Greetings from Abingdon and ASD’s Grow Your Own Program!

This is Deni, reporting in for June activities.  Hard to believe that spring is gone, in the blink of an eye, and the dog days of summer are approaching.

We had a HOT June; temps in the upper 90’s for days (weeks?) on end. No rain made for grumpy growers.  But alas, the rains FINALLY found our fields and while temps stayed high at least we could stop pulling hoses!

Due to the intense heat, we spent some time organizing volunteer activities under shade.  Emory & Henry College sent Leadership Campers to Grow Your Own demonstration garden.  There, we worked together to rebuild the wash stand, building a simple patio to reduce dirt splash from wash tubs.  We purchased an EZ up tent (on sale) to provide much needed shade and staked it down with long nails.  May the thunderstorms of July be kind.

Wash Station Rebuild         Rebuild 2     rebuild 3    Rebuild 4

Huge Thanks goes out to Tech GYRLS, who volunteered on a HOT, HOT, HOT day, but got the pumpkins in, the potatoes hilled, the brassicas weeded, and buckwheat divided into bags for participants to take home.  Note: the pumpkins were planted in a “no-till” method into wheat that had overwintered from sowing last September.  Stalks were simply bend down onto the ground.  After two days, Tech GYRLS used shovels to part the stalks, dig small holes and transplant little pumpkin plants.  They love the warm rains that are now falling…

Planting pumpkins; Tech GYRLS ROCK!          July 2015 224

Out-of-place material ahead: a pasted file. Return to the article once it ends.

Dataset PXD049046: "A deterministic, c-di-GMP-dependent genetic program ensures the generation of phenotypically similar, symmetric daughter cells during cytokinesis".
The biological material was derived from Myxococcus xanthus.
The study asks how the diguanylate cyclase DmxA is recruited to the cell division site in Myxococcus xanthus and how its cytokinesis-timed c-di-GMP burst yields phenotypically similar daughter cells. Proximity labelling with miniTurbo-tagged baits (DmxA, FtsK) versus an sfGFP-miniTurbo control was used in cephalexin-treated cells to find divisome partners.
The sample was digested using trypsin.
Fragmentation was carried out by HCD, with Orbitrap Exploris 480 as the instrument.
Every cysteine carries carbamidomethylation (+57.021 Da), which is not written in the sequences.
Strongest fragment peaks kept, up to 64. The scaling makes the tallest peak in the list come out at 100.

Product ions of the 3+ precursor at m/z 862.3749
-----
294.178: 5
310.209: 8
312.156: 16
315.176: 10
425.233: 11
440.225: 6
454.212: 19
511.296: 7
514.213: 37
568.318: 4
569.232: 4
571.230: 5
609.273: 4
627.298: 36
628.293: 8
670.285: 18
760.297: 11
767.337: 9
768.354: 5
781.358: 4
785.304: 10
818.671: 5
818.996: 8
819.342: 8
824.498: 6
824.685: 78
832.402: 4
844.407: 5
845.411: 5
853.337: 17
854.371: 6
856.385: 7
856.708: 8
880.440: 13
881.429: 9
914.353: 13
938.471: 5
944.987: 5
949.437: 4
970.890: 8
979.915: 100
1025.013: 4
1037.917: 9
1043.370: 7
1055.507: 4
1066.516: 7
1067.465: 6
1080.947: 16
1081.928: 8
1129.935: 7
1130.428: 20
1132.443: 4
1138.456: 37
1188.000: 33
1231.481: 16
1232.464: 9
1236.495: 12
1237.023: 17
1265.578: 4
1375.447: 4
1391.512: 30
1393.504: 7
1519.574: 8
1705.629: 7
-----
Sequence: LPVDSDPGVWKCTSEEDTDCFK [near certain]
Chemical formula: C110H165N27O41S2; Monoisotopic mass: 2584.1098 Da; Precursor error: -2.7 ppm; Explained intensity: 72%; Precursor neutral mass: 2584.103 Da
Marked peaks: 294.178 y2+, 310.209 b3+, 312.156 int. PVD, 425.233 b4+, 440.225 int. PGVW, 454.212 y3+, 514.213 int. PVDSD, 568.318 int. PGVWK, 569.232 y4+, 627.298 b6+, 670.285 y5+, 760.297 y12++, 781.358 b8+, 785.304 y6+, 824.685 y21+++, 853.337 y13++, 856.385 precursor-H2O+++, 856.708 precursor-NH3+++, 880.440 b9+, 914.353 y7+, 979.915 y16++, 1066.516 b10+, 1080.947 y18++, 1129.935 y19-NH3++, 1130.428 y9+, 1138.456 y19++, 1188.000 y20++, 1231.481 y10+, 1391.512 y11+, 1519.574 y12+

Crops have been generous this season; we’ve seen some beautiful broccoli, kale, lettuce, peas, and cabbages come in.  We are currently harvesting beets and carrots, and we’re looking forward to the first tomatoes and beans of the season.

Justin's Big Beet   BIG BEET    Beets

While our demonstration garden continues to improve it’s methods and organization, we were featured by our local news just yesterday.  Check out this link:

Carrot Harvest   Chalk Board

Meanwhile, one of our best volunteer families have written another blog post for you all.  Describing their learning this season so far.  Lori and her family are featured in the TV spot mentioned above.  Hope you enjoy it, and Happy July!!!

          Summer days. Lemonade. Vacation. Growing your own food. Yes, gardening and growing your own food are as much a part of summer as picnics and popsicles. Here in Abingdon, we have the benefit of Appalachian Sustainable Development whose mission is “to grow food, communities and opportunities to build a thriving Appalachia” ( By participating in Appalachian Sustainable Development’s Grow Your Own Program, our family has learned valuable gardening skills, been introduced to organic methods of pest control and taught to use tools that make weeding much more manageable.  Helping to raise and harvest food grown in the Ecumenical Faith in Action garden for the benefit of their food pantry added an extra dimension of purpose to our gardening endeavors.

Chapman Family   Radishes